The showdown between Big Oil and those who seek to defend the constitutional right of citizens and their leaders hold miscreants accountable is coming next week in the state Capitol. It’s a true David-versus-Goliath story.
David in this case is the Southeast Louisiana Flood Protection Authority-East (SLFPA-E), which sued 97 oil, gas and pipeline companies last July. The lawsuit aims to make the energy companies pay their fair share — and only their fair share — of the costs of coastal land loss caused by oil and gas activity in southeast Louisiana.
Promoters of the lawsuit consistently acknowledge that the energy industry is not the sole source of coastal erosion — just as industry’s own experts have long admitted that digging of thousands of miles of canals has contributed to the problem.
State and federal permits require energy companies to restore the marsh as much as possible. The companies sought those permits and agreed to those terms. That makes them a contract, enforceable at law.
This being Louisiana, and our political leaders being reluctant to offend those who fund their campaigns, those contracts were never really enforced. The old joke that the flag of Texaco flies over the state Capitol was never really a joke, either.
Last summer, someone finally mustered the courage to challenge Big Oil. The SLFPA-E lawsuit was the first stone in David’s sling. Judging by the intensity of the industry’s response — and the rush by some politicians to rally behind Big Oil — that stone clearly hit the mark.
No one has licked Goliath’s boots more eagerly than Gov. Bobby Jindal, but he’s hardly alone. Lawmakers are considering a half-dozen bills to scuttle the lawsuit. The measures range from gutting the independence of the SLFPA-E itself to retroactively de-authorizing the suit.
Is it the sex, or is it the hypocrisy? I keep asking myself that question when I think about U.S. Rep. Vance McAllister, R-Swartz, who will forever be remembered as “the kissing congressman” for being videotaped in a passionate lip lock with a 33-year-old aide who also happens to be the wife of a longtime friend.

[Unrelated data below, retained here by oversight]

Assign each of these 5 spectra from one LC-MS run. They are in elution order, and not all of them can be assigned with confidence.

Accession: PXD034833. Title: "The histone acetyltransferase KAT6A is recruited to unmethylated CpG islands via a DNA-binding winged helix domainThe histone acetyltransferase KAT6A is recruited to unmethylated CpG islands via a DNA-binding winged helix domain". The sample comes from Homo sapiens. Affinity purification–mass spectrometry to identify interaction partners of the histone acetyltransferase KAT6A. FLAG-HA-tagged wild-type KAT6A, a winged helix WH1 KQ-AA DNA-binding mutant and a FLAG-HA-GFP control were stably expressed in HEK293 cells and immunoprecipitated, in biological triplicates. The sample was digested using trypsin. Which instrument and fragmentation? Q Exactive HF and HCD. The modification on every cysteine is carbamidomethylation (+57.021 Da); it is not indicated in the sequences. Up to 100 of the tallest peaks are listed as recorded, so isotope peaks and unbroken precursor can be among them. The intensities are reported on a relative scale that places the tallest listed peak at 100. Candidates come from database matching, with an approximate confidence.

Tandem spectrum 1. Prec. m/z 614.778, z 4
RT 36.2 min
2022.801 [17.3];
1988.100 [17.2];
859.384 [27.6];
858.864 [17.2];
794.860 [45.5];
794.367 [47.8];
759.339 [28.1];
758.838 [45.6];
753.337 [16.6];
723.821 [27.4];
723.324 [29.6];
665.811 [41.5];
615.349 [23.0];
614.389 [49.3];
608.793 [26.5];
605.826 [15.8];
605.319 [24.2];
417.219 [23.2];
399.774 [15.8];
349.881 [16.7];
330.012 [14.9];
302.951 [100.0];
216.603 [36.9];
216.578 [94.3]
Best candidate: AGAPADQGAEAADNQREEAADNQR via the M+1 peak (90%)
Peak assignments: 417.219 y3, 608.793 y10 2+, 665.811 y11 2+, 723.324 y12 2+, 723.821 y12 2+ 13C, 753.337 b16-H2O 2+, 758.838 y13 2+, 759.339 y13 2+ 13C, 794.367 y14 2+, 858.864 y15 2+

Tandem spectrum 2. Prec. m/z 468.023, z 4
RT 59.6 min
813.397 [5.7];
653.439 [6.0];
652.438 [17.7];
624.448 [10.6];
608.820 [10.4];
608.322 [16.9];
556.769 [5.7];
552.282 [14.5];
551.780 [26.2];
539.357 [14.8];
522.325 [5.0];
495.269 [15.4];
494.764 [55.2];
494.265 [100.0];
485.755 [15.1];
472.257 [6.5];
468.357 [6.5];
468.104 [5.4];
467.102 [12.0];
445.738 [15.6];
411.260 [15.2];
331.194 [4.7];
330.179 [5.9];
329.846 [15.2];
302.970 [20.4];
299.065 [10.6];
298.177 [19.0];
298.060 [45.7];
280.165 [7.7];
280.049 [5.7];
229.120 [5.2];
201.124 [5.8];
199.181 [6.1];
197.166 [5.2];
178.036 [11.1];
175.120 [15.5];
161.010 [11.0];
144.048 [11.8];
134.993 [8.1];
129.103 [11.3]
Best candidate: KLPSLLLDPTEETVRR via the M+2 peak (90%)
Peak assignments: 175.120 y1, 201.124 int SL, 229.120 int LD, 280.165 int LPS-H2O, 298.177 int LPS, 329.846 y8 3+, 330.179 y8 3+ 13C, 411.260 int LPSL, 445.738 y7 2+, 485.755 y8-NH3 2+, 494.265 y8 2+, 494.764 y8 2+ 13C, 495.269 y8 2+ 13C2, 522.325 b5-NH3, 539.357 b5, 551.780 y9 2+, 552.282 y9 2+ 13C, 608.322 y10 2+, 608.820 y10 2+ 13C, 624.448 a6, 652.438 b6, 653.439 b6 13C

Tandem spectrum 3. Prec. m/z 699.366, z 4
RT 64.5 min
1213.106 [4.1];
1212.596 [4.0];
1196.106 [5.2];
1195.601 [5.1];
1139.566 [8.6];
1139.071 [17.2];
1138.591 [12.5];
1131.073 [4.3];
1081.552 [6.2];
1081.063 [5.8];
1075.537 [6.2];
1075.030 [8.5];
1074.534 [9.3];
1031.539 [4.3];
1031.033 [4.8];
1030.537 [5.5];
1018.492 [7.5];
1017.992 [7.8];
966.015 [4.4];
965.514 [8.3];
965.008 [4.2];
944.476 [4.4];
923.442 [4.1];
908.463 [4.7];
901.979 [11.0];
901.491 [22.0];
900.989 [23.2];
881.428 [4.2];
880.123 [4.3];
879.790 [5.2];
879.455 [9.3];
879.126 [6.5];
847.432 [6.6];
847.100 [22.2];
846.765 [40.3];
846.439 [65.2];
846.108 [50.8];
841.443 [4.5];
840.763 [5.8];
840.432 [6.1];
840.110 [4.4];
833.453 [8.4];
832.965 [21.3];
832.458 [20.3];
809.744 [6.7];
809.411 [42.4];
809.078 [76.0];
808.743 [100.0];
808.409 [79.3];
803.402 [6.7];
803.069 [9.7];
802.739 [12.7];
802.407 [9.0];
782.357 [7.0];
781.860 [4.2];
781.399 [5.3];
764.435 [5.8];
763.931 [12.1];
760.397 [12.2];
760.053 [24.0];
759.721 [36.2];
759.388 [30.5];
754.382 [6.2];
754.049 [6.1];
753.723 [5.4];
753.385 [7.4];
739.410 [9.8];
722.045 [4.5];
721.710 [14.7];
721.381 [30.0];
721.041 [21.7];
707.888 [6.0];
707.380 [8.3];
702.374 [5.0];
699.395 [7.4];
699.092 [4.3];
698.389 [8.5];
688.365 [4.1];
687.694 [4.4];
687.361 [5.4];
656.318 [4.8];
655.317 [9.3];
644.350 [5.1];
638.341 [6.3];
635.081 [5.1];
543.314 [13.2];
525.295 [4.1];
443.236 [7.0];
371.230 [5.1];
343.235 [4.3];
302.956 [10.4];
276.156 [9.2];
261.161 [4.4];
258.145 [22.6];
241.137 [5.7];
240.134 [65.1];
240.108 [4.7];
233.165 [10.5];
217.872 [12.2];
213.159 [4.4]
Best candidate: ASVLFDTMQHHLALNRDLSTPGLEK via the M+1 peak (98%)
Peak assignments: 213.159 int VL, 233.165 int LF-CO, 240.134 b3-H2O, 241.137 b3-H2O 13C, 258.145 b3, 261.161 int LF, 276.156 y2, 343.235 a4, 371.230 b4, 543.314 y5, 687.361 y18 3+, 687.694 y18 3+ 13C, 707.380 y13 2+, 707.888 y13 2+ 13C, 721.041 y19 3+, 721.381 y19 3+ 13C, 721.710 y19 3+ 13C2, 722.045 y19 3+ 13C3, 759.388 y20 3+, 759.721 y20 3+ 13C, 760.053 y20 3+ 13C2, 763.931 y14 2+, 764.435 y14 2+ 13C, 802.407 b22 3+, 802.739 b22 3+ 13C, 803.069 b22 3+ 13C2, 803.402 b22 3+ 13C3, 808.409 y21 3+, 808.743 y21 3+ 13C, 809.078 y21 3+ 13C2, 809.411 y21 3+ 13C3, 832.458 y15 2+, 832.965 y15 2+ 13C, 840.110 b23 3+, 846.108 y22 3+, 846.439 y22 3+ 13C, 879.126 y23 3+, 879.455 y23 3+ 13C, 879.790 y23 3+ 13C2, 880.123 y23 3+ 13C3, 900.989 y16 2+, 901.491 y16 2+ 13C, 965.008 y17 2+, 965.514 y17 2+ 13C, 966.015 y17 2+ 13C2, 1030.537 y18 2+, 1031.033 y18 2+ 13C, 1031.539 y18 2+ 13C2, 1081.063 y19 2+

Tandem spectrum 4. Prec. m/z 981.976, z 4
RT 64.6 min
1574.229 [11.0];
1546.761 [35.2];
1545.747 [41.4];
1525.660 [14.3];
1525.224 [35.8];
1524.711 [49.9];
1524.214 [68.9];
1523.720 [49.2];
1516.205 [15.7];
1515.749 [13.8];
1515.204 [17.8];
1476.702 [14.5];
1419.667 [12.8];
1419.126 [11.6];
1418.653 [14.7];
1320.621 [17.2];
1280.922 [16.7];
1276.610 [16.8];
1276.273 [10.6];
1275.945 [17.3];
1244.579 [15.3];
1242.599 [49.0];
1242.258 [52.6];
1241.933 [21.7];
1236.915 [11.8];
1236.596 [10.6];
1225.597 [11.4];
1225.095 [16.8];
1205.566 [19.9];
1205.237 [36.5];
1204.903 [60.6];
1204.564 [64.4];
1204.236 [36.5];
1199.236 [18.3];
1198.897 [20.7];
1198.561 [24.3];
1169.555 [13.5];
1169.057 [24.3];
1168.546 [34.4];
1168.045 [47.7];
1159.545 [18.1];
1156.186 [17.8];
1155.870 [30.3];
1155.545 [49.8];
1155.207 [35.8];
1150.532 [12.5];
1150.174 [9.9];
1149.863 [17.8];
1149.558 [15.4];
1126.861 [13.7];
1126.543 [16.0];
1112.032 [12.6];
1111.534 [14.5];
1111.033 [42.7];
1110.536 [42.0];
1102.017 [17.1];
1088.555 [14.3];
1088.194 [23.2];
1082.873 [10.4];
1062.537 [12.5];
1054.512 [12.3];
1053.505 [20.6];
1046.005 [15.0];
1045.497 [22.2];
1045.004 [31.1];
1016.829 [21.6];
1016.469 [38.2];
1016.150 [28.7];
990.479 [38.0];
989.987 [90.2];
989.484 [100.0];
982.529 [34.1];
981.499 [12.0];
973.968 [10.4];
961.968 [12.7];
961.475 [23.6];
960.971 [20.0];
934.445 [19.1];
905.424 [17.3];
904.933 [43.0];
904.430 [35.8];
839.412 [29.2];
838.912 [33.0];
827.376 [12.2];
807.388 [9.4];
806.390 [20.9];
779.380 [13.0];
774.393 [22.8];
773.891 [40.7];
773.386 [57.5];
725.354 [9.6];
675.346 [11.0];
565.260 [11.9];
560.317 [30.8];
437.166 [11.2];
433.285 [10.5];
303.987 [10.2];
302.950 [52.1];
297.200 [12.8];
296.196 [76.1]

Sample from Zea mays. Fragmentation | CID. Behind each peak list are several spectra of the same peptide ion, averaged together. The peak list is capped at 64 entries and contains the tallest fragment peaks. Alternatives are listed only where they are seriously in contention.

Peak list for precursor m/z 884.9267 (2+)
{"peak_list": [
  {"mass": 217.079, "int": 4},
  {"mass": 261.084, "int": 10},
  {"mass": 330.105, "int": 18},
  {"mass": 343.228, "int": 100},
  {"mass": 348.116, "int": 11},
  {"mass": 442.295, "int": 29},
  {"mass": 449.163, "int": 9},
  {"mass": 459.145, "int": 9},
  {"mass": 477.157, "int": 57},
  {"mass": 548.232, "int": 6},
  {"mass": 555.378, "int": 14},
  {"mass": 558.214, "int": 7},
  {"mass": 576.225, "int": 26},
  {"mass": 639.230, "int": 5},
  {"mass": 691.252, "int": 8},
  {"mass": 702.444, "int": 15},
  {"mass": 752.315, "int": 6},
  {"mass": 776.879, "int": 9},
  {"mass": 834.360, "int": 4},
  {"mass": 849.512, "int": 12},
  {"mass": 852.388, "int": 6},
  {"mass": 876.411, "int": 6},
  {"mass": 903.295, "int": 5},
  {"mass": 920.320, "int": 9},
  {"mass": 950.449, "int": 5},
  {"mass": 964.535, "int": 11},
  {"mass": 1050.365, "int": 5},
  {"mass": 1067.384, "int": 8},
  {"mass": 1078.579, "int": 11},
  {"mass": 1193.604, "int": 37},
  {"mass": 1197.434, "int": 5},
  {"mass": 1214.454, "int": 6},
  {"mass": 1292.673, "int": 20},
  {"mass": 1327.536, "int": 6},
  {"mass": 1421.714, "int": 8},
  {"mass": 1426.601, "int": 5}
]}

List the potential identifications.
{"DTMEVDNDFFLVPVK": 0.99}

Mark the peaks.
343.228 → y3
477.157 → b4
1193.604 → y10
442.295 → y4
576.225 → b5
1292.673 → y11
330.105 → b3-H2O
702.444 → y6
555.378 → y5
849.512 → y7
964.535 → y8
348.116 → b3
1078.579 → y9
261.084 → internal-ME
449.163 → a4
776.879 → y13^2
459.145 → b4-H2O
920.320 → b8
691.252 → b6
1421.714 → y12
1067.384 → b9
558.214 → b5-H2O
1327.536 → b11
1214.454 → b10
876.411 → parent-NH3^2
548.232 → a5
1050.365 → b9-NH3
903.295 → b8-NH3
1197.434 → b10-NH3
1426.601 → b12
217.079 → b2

This story hurts on many levels, but the hypocrisy is what riles me most of all — and there’s plenty of it to go around, at all levels of both political parties.
As for the sex part, well, that’s as old as the Holy Bible, which a legislative committee voted to make the official state book three days after the video of McAllister’s make-out session went viral. Coincidentally, another Louisiana House committee voted a day earlier to decriminalize anal and oral sex. Hmmn.
Freeing the sodomites while we embrace the Good Book sure makes us look, um, morally confused, but hypocrisy too is as old as the Bible. By the way, Jesus forgave the adulteress and the prostitute — but he consistently condemned hypocrites.
Which calls to mind our self-righteous governor, Bobby Jindal, and state GOP chair Roger Villere, who both wasted no time calling McAllister’s indiscretion “an embarrassment” and demanding that he resign. That prompted many, including many Republicans, to wonder where Jindal’s and Villere’s moral outrage was in 2007 when Louisiana’s U.S. Sen. David Vitter admitted to a “serious sin.” Vitter’s sin turned out to be bedding down with hookers — to the point of taking calls from a prostitution ring while voting in Congress.